Eastern Wake: Community

This Week in History: May 28

Bobby Pace plows his fields at Phoe Bob Farm on Green Pace Road in Zebulon with mules Meg and Janie in 2004. “I just do this as a hobby,” Pace said. “I guess I flunked out of retirement.”
Bobby Pace plows his fields at Phoe Bob Farm on Green Pace Road in Zebulon with mules Meg and Janie in 2004. “I just do this as a hobby,” Pace said. “I guess I flunked out of retirement.” 2004 FILE PHOTO

This week in history we look back 10, 25 and 50 years to see what was happening in the eastern Wake County area.

In 2004, battle lines were being drawn over a downtown lot. In 1989, the town of Zebulon had introduced a new fee into the development process. And in 1964, Wakelon was losing several teachers.


They say possession is nine tenths of the law. In 2004, drivers were complaining after the owners of a plot in downtown Zebulon closed it, preventing people from parking there.

The grass – or gravel – on the other side of the fence might now look more attractive than ever before to some Zebulon drivers. After the owners of a downtown lot blocked access to it, many drivers were either left without parking spaces or access to an alley that runs behind various Arendell Avenue businesses. The owners say they closed the lot after finding parked cars and trash on the lot on a regular basis.

Kay and Anthony Mitchell tried to inform people about the lot’s private status by putting up signs, but in most cases, the markers were either ignored or run over, Kay Mitchell of Spring Hope said, adding she believes people became accustomed to parking on the lot and did not want to give it up.

For years, the Mitchells tolerated the unauthorized use, but when Kay Mitchell discovered that someone had left a trash barrel full of waste on the property, she contacted the town of Zebulon. She asked the town if it could move the barrel and keep the trash picked up, since her property served as a parking lot to many residents and visitors. “They told me they could not do so because it is private property,” Kay Mitchell said. “So I began to think that maybe I should treat it as a private property, too, and put up a fence to keep people out.”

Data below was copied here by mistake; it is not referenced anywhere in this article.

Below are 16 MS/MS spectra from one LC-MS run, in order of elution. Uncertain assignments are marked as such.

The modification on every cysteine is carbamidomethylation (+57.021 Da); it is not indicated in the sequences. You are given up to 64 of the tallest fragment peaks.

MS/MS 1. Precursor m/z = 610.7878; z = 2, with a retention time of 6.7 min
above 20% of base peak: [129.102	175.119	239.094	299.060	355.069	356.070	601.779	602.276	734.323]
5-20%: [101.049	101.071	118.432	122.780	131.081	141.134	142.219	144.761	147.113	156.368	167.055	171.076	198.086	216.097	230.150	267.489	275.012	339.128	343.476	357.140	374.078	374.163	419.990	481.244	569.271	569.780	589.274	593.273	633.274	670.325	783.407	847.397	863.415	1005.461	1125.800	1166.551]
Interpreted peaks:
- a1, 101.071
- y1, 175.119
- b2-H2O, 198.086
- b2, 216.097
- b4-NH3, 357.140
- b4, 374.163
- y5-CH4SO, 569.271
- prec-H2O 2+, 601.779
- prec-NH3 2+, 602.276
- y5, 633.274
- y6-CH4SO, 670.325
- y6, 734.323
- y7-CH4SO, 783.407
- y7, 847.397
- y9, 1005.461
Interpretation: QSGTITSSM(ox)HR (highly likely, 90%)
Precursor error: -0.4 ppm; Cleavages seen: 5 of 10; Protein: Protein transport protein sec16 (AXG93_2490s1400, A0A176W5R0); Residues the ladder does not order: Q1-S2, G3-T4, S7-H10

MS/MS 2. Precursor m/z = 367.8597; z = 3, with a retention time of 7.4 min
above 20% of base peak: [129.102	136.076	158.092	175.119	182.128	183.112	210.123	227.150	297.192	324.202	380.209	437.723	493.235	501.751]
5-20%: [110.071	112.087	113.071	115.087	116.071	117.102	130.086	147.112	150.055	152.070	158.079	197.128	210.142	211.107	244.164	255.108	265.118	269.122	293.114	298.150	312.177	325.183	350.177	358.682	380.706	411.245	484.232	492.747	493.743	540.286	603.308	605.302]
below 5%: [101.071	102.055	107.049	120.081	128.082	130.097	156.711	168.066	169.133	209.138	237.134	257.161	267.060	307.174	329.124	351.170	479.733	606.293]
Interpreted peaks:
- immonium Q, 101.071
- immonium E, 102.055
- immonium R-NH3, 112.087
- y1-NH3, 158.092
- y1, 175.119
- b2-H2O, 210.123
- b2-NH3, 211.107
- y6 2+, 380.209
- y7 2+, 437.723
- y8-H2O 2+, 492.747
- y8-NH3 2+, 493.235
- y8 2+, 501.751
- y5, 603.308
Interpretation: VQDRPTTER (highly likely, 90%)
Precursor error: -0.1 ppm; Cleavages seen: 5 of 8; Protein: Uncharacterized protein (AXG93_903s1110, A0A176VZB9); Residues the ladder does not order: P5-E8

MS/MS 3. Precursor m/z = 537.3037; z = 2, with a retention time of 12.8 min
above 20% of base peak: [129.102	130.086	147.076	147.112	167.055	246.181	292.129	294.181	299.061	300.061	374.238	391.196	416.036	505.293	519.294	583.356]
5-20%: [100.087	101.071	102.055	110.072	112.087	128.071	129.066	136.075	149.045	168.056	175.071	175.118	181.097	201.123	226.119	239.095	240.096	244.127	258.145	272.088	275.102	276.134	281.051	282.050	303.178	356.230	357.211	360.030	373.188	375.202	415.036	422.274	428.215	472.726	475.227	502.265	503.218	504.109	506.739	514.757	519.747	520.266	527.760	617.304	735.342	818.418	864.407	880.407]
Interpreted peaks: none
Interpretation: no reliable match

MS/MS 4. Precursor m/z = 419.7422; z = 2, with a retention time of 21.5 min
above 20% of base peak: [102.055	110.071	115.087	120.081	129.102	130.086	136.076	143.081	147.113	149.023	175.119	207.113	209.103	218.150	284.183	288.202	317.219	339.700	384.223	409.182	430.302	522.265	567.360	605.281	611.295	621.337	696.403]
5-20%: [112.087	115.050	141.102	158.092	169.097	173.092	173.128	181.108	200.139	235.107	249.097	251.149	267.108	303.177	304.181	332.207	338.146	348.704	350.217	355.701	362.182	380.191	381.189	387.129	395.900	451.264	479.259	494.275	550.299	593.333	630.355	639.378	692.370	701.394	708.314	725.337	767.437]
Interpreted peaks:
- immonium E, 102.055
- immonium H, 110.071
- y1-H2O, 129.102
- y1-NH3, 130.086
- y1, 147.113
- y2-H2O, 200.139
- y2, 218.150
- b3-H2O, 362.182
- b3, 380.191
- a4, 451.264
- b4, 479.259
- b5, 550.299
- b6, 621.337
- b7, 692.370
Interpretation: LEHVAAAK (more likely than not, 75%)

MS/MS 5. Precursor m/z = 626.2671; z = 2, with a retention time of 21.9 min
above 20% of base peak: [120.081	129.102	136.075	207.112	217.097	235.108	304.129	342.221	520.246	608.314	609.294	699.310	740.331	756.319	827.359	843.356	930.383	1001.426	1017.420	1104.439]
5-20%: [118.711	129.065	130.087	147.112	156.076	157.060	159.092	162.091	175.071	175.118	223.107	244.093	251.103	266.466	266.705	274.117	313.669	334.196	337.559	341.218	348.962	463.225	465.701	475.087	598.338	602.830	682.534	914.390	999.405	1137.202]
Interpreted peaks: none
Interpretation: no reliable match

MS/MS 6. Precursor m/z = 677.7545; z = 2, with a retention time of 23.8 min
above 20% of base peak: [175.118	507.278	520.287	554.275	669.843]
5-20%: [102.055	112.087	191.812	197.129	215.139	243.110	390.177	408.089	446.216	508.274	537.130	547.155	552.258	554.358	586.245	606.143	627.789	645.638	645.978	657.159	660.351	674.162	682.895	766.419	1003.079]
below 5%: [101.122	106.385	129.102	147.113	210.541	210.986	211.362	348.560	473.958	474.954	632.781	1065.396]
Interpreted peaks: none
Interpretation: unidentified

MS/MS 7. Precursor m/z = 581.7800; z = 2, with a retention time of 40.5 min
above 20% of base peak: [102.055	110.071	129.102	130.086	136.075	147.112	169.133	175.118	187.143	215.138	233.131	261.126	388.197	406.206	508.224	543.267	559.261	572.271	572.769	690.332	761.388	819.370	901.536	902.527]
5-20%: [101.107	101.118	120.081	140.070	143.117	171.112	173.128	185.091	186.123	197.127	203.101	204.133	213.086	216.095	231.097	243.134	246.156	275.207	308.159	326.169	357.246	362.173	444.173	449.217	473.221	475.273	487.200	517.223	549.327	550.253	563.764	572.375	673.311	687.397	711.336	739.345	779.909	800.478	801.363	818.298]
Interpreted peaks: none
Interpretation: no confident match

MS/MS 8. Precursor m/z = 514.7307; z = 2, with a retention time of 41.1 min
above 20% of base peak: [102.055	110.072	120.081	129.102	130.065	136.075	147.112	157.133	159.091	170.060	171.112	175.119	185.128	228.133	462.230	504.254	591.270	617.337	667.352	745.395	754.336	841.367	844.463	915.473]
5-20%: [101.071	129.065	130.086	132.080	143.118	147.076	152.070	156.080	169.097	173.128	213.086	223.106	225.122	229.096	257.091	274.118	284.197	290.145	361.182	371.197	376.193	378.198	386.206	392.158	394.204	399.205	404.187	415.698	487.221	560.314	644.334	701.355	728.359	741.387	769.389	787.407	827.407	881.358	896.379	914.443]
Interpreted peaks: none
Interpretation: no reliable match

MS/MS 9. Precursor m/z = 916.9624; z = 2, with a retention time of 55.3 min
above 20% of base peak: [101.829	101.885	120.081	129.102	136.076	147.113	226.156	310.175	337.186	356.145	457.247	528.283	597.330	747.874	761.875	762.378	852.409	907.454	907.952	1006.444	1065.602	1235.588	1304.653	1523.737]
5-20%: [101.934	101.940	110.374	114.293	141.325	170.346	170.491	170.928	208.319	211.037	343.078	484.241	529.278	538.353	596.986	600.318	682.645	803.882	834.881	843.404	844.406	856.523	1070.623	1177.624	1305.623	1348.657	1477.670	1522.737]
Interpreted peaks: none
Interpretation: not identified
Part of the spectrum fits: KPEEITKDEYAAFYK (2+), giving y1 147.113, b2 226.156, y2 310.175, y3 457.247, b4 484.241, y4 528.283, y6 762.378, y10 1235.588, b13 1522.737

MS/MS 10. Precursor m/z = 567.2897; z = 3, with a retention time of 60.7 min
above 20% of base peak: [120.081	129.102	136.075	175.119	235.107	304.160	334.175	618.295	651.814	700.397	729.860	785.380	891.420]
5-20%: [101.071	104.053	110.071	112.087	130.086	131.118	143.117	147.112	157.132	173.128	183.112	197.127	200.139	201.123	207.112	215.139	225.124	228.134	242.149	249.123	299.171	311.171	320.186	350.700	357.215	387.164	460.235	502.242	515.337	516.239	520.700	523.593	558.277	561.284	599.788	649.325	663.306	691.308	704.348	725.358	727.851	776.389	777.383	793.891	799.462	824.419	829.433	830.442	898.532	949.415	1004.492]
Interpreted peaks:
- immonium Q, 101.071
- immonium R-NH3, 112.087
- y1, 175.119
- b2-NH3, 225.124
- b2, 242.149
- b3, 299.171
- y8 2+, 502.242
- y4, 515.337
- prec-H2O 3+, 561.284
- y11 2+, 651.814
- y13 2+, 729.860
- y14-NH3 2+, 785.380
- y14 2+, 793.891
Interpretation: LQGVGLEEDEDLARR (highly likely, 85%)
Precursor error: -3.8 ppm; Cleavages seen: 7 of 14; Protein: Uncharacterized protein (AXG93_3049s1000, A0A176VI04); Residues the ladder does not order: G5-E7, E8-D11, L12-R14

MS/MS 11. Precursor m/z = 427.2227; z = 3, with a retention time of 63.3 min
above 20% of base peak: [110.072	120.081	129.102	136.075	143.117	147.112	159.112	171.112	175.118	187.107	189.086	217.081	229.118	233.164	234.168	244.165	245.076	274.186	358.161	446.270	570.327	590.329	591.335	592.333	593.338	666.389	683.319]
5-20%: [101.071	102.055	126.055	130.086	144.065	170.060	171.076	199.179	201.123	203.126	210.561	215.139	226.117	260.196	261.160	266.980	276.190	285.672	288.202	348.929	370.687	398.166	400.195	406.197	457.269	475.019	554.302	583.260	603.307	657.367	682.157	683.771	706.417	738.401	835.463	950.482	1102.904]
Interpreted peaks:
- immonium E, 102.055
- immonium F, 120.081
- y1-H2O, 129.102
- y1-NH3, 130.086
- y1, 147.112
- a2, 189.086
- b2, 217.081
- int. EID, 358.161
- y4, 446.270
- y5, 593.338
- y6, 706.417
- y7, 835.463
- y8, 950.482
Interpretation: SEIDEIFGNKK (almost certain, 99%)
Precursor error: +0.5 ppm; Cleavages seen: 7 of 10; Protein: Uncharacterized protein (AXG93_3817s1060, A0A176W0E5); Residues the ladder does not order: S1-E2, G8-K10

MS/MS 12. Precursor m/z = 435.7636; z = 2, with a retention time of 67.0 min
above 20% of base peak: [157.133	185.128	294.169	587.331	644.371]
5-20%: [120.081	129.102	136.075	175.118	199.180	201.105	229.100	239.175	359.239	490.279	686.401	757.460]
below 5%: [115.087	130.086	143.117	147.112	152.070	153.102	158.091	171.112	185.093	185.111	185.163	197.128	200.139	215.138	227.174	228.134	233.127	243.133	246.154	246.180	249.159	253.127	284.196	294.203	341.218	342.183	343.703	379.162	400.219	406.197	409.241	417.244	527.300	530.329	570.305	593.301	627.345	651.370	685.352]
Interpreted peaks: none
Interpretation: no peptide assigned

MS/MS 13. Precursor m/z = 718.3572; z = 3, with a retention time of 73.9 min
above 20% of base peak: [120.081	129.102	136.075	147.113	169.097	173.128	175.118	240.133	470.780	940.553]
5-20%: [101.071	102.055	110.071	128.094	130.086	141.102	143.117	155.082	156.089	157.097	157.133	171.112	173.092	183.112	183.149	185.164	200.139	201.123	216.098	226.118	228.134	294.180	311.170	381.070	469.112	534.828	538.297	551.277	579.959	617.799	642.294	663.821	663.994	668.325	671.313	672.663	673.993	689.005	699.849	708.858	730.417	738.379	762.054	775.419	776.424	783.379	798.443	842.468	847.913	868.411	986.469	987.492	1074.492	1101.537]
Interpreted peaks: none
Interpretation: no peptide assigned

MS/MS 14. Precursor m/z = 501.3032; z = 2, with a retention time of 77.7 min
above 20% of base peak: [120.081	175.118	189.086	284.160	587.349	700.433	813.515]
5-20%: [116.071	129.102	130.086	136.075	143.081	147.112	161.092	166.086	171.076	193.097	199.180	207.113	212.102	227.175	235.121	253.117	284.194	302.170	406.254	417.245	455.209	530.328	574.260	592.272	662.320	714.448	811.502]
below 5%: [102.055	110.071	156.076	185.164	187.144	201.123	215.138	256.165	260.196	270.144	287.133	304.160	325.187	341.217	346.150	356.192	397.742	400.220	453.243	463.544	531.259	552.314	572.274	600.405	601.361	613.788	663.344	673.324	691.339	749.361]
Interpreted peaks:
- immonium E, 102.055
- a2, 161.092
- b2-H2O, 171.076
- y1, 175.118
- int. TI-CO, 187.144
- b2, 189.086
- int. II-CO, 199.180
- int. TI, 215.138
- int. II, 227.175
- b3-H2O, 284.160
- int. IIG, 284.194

Putting in a development requires an investment from more than just the developer. Because of the investment required from the municipality, the town of Zebulon was introducing “impact fees” to cover the cost on their end.

A bill allowing Zebulon officials to charge developmental impact fees was introduced to state lawmakers last Thursday, March 23.

This legislation would give the Zebulon Town Board the authorization to charge capital cost fees, also known as impact fees, to developments to help pay for the cost of expanding public services and facilities.

“This gives the town the capability to allocate fees to future developers to cover the additional costs,” said Town Manager Charles Horne. “Municipalities do it all the time. It’s geared toward new construction.”

Knightdale officials introduced a similar bill earlier this month.

Zebulon’s current charter does not allow the municipality to charge capital cost fees.


It’s always a problem when a teacher resigns, but five at once can be almost panic-inducing. Wakelon School was experiencing a taste of that panic when five of their finest resigned at the end of the academic year.

Five Wakelon teachers have submitted resignations, it was learned this week. This is the biggest turnover in several years at the school.

Resigning are Roscoe Spellman, social studies; Mrs. Mary P. Seago, English; Mrs. Ann Strickland, mathematics; Mrs. Marilyn Reynold, science; and Jimmy Burns, band.

The school board, in a special call meeting Thursday night, May 21, considered the resignations and approved the hiring of two persons to fill vacancies.

[...]Because of the lack of attendance in the elementary school, a teacher has been lost. Wakelon stands a good chance to regain this teacher next year if the attendance is perfect for the first two weeks of the school year.

The school board stresses the importance of parents keeping their children in school every day next year. If this is observed, the board feels that the needed teacher may be allotted by the state.

Every child in the Wakelon district should be enrolled in the school. Children who plan to attend the school for the next session should be enrolled on a date to be announced by school officials.